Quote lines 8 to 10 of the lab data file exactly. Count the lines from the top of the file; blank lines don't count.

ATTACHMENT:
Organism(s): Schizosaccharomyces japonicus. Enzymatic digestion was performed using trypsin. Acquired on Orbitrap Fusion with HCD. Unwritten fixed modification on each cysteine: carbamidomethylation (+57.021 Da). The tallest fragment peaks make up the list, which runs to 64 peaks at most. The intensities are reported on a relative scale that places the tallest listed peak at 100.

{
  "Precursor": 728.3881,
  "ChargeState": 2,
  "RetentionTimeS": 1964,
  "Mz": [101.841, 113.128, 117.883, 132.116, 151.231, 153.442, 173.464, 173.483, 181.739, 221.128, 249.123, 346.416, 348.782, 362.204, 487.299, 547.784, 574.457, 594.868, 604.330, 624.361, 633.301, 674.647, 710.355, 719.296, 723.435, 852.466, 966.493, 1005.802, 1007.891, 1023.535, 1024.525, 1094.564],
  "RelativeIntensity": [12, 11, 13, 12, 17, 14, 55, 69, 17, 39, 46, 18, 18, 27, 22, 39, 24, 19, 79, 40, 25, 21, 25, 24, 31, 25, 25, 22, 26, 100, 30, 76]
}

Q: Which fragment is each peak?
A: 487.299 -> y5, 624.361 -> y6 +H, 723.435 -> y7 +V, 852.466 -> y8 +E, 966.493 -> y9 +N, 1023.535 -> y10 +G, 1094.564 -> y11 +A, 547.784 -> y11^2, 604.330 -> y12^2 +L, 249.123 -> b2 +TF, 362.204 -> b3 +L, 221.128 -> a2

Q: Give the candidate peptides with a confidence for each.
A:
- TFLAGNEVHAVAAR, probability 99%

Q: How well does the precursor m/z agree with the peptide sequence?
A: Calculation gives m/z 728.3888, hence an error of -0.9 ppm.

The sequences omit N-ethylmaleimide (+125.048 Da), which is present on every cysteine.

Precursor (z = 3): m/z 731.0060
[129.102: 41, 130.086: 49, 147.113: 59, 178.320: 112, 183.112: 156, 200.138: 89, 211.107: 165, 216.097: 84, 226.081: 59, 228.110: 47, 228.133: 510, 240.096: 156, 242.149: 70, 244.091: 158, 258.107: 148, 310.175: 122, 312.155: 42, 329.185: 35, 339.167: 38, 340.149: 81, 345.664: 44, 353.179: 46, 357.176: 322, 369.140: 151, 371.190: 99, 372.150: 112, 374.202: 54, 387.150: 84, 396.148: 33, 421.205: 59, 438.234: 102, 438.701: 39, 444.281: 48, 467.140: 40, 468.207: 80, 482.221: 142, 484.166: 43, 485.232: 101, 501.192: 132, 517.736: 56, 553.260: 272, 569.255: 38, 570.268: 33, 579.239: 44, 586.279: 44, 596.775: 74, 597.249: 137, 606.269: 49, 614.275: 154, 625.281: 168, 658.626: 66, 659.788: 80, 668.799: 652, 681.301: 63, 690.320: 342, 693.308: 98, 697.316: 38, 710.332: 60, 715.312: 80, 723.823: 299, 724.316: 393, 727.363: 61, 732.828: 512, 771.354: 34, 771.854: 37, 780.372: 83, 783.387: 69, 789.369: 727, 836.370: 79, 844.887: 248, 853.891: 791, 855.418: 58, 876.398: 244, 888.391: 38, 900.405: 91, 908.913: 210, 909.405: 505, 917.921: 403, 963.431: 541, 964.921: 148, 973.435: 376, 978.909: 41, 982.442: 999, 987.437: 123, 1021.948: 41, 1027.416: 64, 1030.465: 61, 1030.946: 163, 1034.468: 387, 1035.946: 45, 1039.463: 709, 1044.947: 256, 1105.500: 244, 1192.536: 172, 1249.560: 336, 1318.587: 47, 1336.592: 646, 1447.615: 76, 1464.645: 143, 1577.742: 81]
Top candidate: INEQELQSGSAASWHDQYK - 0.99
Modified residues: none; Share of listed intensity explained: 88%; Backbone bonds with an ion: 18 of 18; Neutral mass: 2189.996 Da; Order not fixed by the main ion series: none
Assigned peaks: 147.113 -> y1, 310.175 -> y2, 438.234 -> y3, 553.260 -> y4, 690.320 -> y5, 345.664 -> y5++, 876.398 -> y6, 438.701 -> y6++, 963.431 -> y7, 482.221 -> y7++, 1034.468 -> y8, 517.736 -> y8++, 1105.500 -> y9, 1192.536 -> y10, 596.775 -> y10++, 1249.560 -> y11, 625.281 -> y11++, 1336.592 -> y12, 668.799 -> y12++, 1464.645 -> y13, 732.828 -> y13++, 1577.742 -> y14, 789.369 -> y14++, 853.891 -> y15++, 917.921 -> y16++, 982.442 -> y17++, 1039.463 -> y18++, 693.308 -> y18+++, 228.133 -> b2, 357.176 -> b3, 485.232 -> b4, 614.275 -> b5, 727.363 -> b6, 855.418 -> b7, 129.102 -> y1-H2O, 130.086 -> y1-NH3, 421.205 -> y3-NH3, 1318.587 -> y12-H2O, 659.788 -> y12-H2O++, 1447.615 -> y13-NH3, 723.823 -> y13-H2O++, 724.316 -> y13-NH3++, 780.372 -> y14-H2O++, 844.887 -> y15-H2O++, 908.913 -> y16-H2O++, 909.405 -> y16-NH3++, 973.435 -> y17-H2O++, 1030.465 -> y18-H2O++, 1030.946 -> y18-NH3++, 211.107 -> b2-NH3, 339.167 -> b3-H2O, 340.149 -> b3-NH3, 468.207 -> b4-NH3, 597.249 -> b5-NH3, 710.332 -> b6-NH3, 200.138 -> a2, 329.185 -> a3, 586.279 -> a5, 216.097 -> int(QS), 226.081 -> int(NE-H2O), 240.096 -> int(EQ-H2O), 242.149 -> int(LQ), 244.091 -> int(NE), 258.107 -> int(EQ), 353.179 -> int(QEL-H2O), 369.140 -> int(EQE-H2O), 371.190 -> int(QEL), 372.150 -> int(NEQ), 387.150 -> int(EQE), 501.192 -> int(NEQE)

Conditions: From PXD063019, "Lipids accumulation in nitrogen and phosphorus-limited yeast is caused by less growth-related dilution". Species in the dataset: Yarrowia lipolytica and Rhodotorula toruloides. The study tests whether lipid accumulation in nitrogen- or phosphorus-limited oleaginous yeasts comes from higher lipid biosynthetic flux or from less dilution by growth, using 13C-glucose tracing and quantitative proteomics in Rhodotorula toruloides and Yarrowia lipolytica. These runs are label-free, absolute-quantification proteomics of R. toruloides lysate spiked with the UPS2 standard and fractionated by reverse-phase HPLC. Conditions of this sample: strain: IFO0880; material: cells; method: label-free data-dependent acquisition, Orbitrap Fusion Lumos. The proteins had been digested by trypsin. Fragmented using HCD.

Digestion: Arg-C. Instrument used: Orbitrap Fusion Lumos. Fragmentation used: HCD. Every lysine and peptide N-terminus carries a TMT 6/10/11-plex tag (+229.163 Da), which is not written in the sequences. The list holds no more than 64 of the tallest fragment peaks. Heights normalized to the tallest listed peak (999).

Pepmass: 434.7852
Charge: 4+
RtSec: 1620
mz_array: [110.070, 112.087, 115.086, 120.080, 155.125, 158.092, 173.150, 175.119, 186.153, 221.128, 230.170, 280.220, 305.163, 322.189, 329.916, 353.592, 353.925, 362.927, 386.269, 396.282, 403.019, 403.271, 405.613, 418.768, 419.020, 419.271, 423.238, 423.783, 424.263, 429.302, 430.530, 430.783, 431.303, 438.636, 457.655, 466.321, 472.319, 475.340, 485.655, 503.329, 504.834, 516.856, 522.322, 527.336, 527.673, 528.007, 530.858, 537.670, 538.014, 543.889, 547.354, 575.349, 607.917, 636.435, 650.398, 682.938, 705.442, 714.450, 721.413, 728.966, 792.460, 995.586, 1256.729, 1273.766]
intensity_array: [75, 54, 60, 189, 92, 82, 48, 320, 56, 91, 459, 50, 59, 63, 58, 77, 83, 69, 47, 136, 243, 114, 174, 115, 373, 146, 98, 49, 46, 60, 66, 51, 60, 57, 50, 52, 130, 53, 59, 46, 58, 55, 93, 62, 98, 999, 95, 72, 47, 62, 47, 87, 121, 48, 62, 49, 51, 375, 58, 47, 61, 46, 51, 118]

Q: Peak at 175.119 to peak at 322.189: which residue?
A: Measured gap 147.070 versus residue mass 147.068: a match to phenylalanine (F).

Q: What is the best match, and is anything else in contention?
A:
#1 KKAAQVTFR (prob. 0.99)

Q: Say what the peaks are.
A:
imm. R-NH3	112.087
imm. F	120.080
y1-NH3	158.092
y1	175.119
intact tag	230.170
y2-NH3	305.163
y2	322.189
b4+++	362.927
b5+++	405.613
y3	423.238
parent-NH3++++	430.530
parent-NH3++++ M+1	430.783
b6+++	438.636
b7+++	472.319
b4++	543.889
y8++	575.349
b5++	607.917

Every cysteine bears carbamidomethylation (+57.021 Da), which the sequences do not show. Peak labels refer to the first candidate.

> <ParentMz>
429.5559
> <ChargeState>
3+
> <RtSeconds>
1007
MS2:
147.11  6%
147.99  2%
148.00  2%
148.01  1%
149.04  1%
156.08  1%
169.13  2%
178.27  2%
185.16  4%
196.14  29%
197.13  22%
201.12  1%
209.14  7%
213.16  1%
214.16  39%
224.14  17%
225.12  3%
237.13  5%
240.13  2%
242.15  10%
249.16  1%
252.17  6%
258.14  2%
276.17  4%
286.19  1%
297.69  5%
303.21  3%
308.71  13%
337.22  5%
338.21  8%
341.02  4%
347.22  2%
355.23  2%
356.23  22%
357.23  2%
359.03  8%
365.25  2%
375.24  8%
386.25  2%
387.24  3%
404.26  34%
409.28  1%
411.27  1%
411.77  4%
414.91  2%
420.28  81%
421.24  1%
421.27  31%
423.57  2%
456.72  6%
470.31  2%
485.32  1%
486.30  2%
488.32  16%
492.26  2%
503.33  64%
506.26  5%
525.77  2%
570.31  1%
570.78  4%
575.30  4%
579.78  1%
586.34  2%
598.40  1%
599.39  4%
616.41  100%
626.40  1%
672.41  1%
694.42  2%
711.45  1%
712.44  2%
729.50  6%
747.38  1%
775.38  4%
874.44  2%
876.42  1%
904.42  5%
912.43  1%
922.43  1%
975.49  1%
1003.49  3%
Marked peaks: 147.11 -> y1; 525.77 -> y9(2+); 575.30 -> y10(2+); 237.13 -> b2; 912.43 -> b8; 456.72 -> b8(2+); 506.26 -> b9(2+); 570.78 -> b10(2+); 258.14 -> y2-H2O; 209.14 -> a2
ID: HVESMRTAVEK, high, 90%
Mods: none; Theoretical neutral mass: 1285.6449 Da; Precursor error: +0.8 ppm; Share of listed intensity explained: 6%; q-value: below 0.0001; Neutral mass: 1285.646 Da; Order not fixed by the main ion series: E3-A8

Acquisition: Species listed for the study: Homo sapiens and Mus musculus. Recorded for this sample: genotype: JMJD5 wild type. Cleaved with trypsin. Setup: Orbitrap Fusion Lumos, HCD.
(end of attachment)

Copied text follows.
}

Q: Which fragment is each peak?
A: 487.299 -> y5, 624.361 -> y6 +H, 723.435 -> y7 +V, 852.466 -> y8 +E, 966.493 -> y9 +N, 1023.535 -> y10 +G, 1094.564 -> y11 +A, 547.784 -> y11^2, 604.330 -> y12^2 +L, 249.123 -> b2 +TF, 362.204 -> b3 +L, 221.128 -> a2